Owj Arts and Media Organization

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Owj Arts and Media Organization
Owj Media.png
Logo of Owj Arts and Media Organization
FormationSpring 2011
TypeNon-governmental organization
Purpose“Strategic policymaking in the field of arts within the framework of revolutionary discourse”[1]
HeadquartersTehran, Iran
Executive Director
Ehsan Mohammad-Hassani[2]
Parent organization
Islamic Revolutionary Guard Corps[3]

Owj Arts and Media Organization (Persian: سازمان هنری رسانه‌ای اوج‎; 'Owj' means Climax) is legally a media non-governmental organization[4] in Iran, active in launching conservative and right-wing campaigns, film production and distribution.

Recently they have also been making a lot of high-quality TV Series and Reality Shows for IRIB some with and without political intentions.

Ideology and affiliation[edit]

The organization's works has been described as irritating government of Hassan Rouhani and reformists,[1] anti-Iran deal,[4] anti-American,[5] and subject to Holocaust denial.[6]

Owj organization seems reluctant to provide details about its owner(s) or corporate structure. Its website "About Us" section reads: "perhaps more important and better than knowing when Owj was established and who were its founders, … it is better to introduce its nature and identity".[1] The organization has been claimed to have ties with Islamic Revolutionary Guard Corps.[6] In 2018, Owj's executive director and Ebrahim Hatamikia, a director working for the organization publicly admitted that the organization is run and funded by the IRGC.[3]

Notable works[edit]

Billboard campaign[edit]

  • “Be With Us, Be Safe” (2012–13): The high-context billboard, installed near the busy Valiasr square of Tehran, shows then-U.S. President Barack Obama standing next to Shemr—a shi'ite villain—and offering a letter of protection to the reader. A BBC Persian-style caption reads “Be with us, be safe”.[7]
  • “The US Government Styles Honesty [sic, Persian title: American Honesty]” (2013): While nuclear negotiations were ongoing, several posters were installed in Tehran streets, displaying Iranian and American diplomats sitting at the table, with the American side wearing a suit with military pants and boots and pointing a gun towards the Iranian negotiator, who looked like Mohammad Javad Zarif. The billboards were soon removed after becoming controversial.[1][5]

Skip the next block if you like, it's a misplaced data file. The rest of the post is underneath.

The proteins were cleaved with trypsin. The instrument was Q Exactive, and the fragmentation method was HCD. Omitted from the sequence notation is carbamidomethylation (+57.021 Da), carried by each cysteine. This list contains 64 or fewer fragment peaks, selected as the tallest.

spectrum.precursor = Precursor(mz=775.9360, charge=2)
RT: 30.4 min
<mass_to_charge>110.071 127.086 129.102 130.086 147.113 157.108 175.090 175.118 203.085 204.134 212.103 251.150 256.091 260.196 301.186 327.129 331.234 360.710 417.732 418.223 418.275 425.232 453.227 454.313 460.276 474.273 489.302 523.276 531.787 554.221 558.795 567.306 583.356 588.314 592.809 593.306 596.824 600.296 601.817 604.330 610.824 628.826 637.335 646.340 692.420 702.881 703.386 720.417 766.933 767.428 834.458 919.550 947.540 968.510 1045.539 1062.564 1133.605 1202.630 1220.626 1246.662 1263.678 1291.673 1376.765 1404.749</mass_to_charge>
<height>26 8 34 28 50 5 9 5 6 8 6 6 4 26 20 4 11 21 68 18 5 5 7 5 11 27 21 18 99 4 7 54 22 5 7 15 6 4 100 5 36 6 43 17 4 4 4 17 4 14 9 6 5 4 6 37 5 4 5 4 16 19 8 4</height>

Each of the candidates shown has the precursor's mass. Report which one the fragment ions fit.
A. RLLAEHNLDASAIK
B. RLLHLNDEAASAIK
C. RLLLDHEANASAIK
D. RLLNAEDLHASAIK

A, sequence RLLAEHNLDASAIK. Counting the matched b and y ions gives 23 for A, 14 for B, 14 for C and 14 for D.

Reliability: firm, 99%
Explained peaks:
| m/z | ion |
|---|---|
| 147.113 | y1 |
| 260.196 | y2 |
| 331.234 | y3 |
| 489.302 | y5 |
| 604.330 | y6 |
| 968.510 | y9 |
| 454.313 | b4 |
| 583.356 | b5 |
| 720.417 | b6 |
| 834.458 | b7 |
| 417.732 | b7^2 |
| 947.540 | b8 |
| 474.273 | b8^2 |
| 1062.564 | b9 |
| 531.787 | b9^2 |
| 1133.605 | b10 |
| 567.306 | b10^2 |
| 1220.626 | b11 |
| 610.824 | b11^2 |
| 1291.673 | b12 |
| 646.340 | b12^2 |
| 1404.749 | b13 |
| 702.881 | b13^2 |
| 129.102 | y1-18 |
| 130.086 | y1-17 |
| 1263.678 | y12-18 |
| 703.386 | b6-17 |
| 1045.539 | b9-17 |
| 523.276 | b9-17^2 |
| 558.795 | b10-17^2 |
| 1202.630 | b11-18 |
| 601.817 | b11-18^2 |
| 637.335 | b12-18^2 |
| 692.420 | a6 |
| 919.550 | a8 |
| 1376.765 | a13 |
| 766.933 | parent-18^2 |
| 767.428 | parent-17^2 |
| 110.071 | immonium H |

• “A Single Blossom Does Not Bring Spring: More Children, A Happier Life” (2013–14): Billboards carrying the slogan began to pop up along major highways, targeting the former slogan of family planning in Iran: “Fewer children, better life” and encouraging more children in the family. The posters were heavily criticized for their view on role of mother in family.[2]
  • “Know The Shemr of Your Time” (2014)

Short animation[edit]

  • Becharkh ta Becharkhim (2015): Roughly translated as 'two can play that game', the animation aired on state-run TV's children's channel IRIB Children symbolically narrates the "honorific" Iran's nuclear program and the "desperate" negotiations from its own point-of-view. The animations depictates Mr. Sam as the villain and characters loosely based on Iranian figures, who are members of the family of "Agha Joon" (Khamenei), such as the compromiser "Uncle Hassan" (Rouhani), the persevering "Uncle Mahmoud" (Ahmadinejad) and the coward "Uncle Mohammad" (Khatami). The animation sparked controversy in April 2016.[1]


Feature film[edit]



  1. ^ a b c d e f "Nuclear Animation Raises Controversy". Iranian Diplomacy. 17 April 2016. Retrieved 1 May 2016.
  2. ^ a b Samimi, Mehrnaz (27 December 2013). "Iran's billboard guide to family planning teaches 'the more, the merrier'". Al-Monitor. Retrieved 1 May 2016.
  3. ^ a b c d Alipour, Zahra (15 March 2018). "IRGC funding for cinema stirs debate in Iran". Al-Monitor. Retrieved 15 March 2018.
  4. ^ a b Nasri, Reza (15 May 2016). "Responding to Iran's 'moderates' and the Holocaust". The Hill. Retrieved 20 May 2016.
  5. ^ a b Torbati, Yeganeh (27 October 2013). "Iranian capital takes down some anti-American posters". Reuters. Retrieved 1 May 2016.
  6. ^ a b c Tharoor, Ishaan (12 May 2016). "Iran revs up for its latest Holocaust cartoon contest". Washington Post. Retrieved 20 May 2016.
  7. ^ Elliott Brown, Roland (20 January 2013). "Iran's Obama billboard: what it really means". The Guardian. Retrieved 1 May 2016.
  8. ^ "Lebanese filmmaker produces documentary on Iran's naval power from enemies' view". Fars News Agency. 24 September 2013. Retrieved 1 May 2016.
  9. ^ Paraszczuk, Joanna (24 October 2013). "Iran Analysis: Tehran To Host 1st "Down With America!" Award". EA Worldview. Retrieved 20 May 2016.